U.S. Sen. Jeff Sessions (R-AL), Ranking Member of the Senate Budget Committee, and U.S. Sen. John Thune (R-SD), Chairman of the Republican Policy Committee, were joined today by Republican Members of the Senate Budget Committee in sending a letter to Chairman Kent Conrad to request a hearing on the CLASS Act, a long-term care program created as part of the president's health care law. While recent news reports have revealed that Obama Administration officials privately expressed concerns about the program's sustainability, the Administration has yet to provide Congress with any detail about financial analyses conducted by the government on the CLASS program.
Text of the Senators' letter follows:
Dear Chairman Conrad,
We are writing to request the Senate Committee on the Budget hold a hearing to examine the budget and fiscal implications of the Community Living Assistance Services and Supports (CLASS) Act. As you know, serious questions have been raised about this new long-term care program, which was created by the Patient Protection and Affordable Care Act (PPACA). A full committee hearing is warranted to better understand the program's solvency, sustainability, and any and all analyses that were done--both before and after the enactment of PPACA. Transparency is crucial to allow Congress to assess the viability of this program and determine how to prevent it from substantially increasing the federal debt.
Last month, members of the Repeal CLASS Working Group released a report indicating that officials within the Department of Health and Human Services (HHS) warned that CLASS would be unsustainable. Those warnings were apparently ignored within the Administration and not disclosed to Congress or the American people before the program became law. In addition, press reports have revealed that the actuary responsible for creating models for CLASS has indicated in emails that HHS is closing the CLASS office and that eight employees have been reassigned or asked to leave. However, since this announcement, HHS has denied these reports and publicly stated, "We are continuing our analysis of this program."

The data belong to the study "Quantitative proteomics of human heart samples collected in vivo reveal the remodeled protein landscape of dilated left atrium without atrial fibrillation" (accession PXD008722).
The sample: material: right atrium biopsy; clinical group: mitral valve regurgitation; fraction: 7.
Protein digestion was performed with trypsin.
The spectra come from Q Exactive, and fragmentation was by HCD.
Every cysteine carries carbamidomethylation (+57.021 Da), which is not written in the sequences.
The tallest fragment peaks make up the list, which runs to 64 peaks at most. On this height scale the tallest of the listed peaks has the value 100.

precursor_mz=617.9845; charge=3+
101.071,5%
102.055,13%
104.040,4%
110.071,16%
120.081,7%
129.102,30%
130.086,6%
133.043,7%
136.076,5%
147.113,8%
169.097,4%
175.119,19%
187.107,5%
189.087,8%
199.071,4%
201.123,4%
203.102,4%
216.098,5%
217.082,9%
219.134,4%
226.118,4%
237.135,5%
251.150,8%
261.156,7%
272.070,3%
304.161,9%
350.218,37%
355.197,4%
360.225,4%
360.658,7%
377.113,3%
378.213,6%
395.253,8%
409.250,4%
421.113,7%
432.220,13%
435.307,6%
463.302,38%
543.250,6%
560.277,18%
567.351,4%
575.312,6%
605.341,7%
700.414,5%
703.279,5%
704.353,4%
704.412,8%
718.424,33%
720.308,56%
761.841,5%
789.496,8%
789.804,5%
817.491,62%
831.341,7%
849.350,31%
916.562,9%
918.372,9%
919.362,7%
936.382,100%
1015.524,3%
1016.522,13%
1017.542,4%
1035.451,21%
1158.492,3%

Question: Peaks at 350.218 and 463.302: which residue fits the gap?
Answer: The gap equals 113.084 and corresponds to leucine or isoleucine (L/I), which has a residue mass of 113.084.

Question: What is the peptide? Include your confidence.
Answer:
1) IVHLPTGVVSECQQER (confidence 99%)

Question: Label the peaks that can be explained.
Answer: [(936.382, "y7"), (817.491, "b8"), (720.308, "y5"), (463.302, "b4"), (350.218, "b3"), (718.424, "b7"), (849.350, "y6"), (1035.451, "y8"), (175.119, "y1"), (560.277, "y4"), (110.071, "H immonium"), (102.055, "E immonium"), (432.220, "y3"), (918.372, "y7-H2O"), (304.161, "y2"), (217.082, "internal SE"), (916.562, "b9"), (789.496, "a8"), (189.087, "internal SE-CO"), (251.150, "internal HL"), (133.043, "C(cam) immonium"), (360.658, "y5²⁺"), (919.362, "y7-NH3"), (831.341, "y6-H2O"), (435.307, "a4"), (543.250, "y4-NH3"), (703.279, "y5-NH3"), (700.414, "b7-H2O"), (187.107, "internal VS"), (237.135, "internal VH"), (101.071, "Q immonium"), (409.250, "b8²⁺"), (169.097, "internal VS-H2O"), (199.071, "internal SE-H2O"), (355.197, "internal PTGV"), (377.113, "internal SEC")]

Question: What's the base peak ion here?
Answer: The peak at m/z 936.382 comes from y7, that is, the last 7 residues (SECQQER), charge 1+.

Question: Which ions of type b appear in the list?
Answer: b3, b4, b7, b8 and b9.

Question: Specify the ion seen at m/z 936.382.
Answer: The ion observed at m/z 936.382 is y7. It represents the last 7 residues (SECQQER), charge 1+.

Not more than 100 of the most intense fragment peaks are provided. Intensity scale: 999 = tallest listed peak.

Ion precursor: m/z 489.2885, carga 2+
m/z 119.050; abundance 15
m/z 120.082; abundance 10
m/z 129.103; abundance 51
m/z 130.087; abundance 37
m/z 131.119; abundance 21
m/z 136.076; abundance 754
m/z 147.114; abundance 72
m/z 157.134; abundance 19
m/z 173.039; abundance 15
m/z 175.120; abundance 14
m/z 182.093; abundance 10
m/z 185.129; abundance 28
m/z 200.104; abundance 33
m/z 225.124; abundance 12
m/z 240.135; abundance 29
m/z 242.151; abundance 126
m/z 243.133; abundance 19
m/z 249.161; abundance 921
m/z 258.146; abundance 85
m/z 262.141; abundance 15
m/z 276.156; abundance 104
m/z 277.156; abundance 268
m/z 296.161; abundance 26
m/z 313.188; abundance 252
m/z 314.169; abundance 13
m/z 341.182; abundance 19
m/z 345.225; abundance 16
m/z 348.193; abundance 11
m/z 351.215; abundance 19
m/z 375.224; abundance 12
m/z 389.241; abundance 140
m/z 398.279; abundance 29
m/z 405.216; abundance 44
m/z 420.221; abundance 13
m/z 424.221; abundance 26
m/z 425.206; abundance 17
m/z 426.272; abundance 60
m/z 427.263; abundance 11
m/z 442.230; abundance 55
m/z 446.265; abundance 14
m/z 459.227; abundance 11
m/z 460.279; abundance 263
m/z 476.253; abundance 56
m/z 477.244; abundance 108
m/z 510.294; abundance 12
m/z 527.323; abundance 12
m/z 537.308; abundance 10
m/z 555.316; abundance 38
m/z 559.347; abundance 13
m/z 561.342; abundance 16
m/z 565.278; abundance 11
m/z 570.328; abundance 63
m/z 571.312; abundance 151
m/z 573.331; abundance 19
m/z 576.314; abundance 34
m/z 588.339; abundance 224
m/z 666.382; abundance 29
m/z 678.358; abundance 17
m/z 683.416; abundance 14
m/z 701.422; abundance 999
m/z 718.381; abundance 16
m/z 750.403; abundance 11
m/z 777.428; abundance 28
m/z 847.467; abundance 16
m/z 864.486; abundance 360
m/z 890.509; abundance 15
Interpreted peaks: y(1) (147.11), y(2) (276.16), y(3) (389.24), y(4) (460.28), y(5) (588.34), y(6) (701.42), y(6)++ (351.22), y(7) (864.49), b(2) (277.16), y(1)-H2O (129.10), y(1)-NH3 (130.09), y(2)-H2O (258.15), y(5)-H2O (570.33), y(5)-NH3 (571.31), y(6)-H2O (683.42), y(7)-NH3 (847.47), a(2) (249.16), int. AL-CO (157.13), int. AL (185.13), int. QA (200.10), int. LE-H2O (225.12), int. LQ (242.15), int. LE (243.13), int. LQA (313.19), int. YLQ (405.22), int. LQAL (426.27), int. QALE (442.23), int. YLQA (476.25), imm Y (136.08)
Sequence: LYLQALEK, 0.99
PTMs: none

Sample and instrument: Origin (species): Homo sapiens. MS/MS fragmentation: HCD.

There are a number of important questions that remain unanswered. To better understand the potential budgetary and fiscal implications of the CLASS program, we request that you invite Mr. Bob Yee, the actuary formerly tasked with modeling CLASS, and Secretary of HHS Kathleen Sebelius to testify before the Committee. Administration officials must come forward with more details about what they knew about the fiscal sustainability of CLASS and when they knew it. Members of Congress and the American people have a right to know the results of financial analyses conducted by the government on the CLASS program. Given the uncertainty surrounding the implementation of CLASS, we strongly recommend this hearing occur as soon as possible but no later than the end of the calendar year.
Jeff Sessions, Ranking Member
Michael B. Enzi
Kelly A. Ayotte